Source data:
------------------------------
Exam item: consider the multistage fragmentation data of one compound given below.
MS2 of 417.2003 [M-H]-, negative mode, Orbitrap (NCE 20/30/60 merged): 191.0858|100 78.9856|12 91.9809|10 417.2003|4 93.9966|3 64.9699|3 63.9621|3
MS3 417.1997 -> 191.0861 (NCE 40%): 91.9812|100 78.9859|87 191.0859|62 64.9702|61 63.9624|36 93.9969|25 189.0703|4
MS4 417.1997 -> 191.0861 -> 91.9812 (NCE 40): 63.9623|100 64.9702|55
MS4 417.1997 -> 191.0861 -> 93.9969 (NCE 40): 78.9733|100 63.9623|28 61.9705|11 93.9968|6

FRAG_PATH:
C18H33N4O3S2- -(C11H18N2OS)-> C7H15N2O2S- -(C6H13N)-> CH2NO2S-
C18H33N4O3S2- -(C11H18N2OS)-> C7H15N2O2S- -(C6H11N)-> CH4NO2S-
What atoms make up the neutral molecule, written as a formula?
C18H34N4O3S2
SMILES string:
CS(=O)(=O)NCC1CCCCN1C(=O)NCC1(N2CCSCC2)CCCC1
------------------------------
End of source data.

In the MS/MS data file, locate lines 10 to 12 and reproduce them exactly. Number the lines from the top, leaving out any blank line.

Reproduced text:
C18H34N4O3S2
SMILES string:
CS(=O)(=O)NCC1CCCCN1C(=O)NCC1(N2CCSCC2)CCCC1